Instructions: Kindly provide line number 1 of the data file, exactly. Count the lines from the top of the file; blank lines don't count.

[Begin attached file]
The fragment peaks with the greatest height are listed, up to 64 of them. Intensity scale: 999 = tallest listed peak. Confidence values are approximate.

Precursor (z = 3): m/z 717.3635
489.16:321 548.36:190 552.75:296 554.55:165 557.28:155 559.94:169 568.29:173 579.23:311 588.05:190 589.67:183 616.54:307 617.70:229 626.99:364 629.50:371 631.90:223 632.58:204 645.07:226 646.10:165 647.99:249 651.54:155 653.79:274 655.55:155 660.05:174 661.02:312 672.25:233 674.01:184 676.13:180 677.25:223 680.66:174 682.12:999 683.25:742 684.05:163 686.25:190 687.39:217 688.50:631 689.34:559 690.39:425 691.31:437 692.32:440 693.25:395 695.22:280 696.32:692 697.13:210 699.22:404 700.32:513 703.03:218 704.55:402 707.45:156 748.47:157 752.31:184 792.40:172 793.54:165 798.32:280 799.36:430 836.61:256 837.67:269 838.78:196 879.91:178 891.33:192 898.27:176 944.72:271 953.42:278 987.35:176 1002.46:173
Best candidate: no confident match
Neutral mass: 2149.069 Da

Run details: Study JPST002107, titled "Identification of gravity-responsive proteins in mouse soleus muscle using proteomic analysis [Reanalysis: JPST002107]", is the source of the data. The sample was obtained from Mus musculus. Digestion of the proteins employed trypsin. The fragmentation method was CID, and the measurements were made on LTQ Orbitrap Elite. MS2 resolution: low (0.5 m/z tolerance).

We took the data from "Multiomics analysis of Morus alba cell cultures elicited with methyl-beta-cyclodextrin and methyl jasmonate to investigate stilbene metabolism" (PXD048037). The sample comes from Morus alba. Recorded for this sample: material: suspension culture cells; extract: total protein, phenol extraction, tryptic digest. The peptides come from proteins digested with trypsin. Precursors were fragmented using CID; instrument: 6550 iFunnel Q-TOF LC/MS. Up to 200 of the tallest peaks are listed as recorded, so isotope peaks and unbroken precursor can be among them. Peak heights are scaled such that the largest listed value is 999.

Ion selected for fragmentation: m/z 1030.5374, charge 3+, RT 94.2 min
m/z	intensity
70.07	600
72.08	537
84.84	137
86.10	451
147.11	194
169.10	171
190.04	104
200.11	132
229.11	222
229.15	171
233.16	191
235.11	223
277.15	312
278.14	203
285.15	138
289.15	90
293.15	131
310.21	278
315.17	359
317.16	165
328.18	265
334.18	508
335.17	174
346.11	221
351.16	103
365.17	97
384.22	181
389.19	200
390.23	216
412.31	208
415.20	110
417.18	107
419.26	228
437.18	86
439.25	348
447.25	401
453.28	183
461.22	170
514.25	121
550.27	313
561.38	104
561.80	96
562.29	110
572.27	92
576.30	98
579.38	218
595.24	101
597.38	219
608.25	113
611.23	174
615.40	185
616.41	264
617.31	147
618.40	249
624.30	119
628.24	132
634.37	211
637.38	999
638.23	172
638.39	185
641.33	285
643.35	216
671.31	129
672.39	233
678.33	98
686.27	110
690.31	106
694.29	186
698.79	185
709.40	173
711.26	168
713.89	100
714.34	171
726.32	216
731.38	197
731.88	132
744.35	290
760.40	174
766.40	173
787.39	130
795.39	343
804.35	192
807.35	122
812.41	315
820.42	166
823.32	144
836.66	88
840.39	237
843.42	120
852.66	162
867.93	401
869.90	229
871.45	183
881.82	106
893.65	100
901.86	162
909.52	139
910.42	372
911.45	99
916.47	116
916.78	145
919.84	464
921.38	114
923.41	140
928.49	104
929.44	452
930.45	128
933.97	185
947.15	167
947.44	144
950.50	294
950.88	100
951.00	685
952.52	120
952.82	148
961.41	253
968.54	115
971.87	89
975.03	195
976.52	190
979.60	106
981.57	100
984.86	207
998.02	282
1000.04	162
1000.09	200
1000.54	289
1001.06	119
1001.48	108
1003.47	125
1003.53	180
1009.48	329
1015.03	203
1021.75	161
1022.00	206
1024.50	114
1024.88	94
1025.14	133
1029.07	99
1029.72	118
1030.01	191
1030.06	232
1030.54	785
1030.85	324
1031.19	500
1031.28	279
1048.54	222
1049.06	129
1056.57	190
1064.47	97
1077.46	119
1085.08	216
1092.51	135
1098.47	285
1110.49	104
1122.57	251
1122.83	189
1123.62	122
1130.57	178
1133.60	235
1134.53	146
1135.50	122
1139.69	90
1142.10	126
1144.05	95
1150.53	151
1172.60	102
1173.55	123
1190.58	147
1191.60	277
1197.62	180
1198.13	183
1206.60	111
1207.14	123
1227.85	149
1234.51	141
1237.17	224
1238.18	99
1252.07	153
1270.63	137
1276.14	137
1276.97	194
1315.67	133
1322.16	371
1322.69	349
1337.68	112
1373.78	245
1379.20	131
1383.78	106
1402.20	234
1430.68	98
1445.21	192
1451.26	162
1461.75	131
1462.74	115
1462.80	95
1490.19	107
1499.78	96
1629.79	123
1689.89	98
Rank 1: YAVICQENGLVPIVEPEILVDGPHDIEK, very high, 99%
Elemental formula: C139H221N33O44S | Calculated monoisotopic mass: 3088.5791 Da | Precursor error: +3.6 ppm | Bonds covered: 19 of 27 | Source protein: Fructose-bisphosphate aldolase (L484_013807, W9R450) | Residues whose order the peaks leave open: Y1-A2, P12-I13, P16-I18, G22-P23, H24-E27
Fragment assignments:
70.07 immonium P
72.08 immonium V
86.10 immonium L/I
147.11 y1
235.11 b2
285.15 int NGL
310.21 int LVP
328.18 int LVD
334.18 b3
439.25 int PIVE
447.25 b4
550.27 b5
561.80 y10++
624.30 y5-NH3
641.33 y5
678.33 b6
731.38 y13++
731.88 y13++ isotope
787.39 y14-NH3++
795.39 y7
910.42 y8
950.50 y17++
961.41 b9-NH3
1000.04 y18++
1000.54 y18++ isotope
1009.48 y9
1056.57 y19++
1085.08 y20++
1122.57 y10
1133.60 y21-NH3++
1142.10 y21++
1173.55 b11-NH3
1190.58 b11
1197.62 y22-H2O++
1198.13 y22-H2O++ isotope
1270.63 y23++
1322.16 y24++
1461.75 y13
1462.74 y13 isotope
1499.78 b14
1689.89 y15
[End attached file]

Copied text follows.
The fragment peaks with the greatest height are listed, up to 64 of them. Intensity scale: 999 = tallest listed peak. Confidence values are approximate.